If you use Instagram for advertising, then you know what an Influencer is.
The Five Secrets Behind Every Wildly Successful Influencer Campaign
For a consumer scrolling through their favorite blog or social media feed, a successful sponsored post doesn’t feel like an advertisement — rather, it’s perceived as a natural extension of the influencer’s regular content, leveraged with the trust and credibility built up over time between influencer and audience.
A traditional ad for a diaper brand might feature a product shot and accompanying copy; an influencer campaign for the same brand could include a personal, relatable story from a parenting influencer about struggling to keep her baby dry through the night, complete with an authentic product recommendation and other useful tips.
As the CEO of an influencer marketing agency, I admit I may be biased — but it’s no wonder 94% of marketers who use influencer marketing find it to be an effective practice.
What goes into the best campaigns that drive awareness, create buzz and boost sales? From my perspective, it comes down to managing a lot of nitty-gritty details, from recruitment to reports and everything in between.
Start with the right influencers.
If you’re looking to reach a style-savvy millennial audience, you need a like-minded influencer; conversely, if your audience is baby boomers, partnering with an Instagram fashionista won’t do you much good. It’s important to find influencers whose values align with yours and, ideally, who have a real interest in your brand offerings. Be aware that if you are trying to locate the right influencer on your own, searching for the right one can be time-consuming, and marketing platforms still require that you manage the relationship.
Handle the contract.
You need a valid, written contract with every influencer you hire, and it should cover timing, the scope of work, compensation, intellectual property rights, FTC guidelines and potentially much more. Once that paperwork is out of the way, you still need to manage influencer invoicing, payments and tax reporting.
This aspect of a DIY influencer program can be highly resource-intensive. Some brands choose to recruit and manage influencers on their own while tapping agencies for additional amplification or high-volume campaigns. Some might use an agency for the majority of their planning and influencer sourcing, but handle a handful of specific campaigns in-house.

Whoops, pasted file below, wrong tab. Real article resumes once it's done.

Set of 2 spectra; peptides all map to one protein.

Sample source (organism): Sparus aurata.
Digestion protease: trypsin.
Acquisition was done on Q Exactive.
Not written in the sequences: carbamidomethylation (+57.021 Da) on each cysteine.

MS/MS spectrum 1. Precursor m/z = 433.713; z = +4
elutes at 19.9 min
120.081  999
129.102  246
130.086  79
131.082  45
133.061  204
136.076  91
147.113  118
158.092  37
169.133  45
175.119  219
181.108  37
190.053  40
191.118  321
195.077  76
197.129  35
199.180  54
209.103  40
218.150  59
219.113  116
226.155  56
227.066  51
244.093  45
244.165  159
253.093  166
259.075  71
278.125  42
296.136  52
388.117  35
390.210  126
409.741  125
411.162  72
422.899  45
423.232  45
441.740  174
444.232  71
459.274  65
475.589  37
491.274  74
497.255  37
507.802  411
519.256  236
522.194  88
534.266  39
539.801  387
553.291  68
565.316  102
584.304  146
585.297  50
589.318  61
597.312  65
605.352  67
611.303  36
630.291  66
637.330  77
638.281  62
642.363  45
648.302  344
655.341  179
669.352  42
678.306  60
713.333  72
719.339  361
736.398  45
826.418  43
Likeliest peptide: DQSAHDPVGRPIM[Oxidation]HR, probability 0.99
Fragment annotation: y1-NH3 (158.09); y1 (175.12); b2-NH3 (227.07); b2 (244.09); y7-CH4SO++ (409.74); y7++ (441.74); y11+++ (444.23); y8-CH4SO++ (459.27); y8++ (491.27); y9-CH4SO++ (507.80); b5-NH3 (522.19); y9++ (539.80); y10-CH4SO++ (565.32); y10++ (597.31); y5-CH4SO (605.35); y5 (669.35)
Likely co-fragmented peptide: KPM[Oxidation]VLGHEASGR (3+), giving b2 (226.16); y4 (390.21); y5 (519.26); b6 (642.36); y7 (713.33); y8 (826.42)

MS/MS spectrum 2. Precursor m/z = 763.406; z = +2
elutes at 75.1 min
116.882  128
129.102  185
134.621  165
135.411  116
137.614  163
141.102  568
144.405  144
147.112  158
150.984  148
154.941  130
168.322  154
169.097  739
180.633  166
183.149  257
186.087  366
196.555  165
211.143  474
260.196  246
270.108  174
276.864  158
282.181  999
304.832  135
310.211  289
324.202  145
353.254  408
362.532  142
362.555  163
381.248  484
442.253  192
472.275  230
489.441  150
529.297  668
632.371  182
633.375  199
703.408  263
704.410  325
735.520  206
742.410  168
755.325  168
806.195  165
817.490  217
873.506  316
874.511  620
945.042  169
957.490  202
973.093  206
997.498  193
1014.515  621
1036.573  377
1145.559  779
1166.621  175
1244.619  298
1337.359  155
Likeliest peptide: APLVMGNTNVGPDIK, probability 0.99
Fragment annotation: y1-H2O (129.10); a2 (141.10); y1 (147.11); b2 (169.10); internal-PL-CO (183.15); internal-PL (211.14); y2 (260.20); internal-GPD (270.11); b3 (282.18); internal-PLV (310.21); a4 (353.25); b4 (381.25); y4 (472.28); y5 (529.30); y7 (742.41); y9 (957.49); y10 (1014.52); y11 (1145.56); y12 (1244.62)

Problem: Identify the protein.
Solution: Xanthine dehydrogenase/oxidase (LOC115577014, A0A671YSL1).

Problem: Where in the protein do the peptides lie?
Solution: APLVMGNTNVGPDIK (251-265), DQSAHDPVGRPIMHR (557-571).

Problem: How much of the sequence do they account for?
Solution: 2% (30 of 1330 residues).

Communicate campaign deliverables.
A great campaign can take a lot of back-and-forth between influencer and brand as creative strategies are developed and executed — and products are shipped for review, etc. We recommend providing influencers with flexible guidelines because creative freedom will work in your favor: Audiences tune out when an influencer isn’t using her own voice.
Whether you’re handling the campaign creation and communications in-house or outsourcing to an agency, be clear about what you’re hoping to achieve. Defined campaign goals not only drive influencer action; they become your metrics for success.
Evaluate for quality.
You want your sponsored content to be engaging and meaningful to audiences, but it absolutely needs to provide disclosure — and no, “#spon” is not enough — and follow any specific industry regulations. At my company, we have quality assurance specialists who review all influencer content to confirm it is what the client is looking for and is FTC compliant. Whether you work directly with influencers or an agency, this live check is paramount to the process.
Measure the outcome.
The only way to determine the effectiveness of your influencer campaign is to measure against your goals, which is why every campaign will have a unique set of meaningful metrics. Our agency has a reporting system which allows for deep-dive analytics that help clients understand the who, what, where and when of their campaign, but measurement is also a dynamic process that shifts with platform trends.
In my experience, there is one metric that tends to determine the success of a campaign: the overall number of engagements. While impressions only track exposure, engagement shows a consumer took action with a piece of content, resulting in likes, views, comments, repins, tweets, hashtags and shares. Tracking and analyzing these metrics will help you understand your campaign’s complete reach — and more importantly, the level of audience involvement and interest.
At the end of the day, there’s a lot that goes into a memorable influencer campaign — we’ve really only touched on a few areas here! For businesses just getting started with influencer marketing, it can feel overwhelming. The good news is that you can start slow with manageably sized campaigns before working up to more high-volume projects.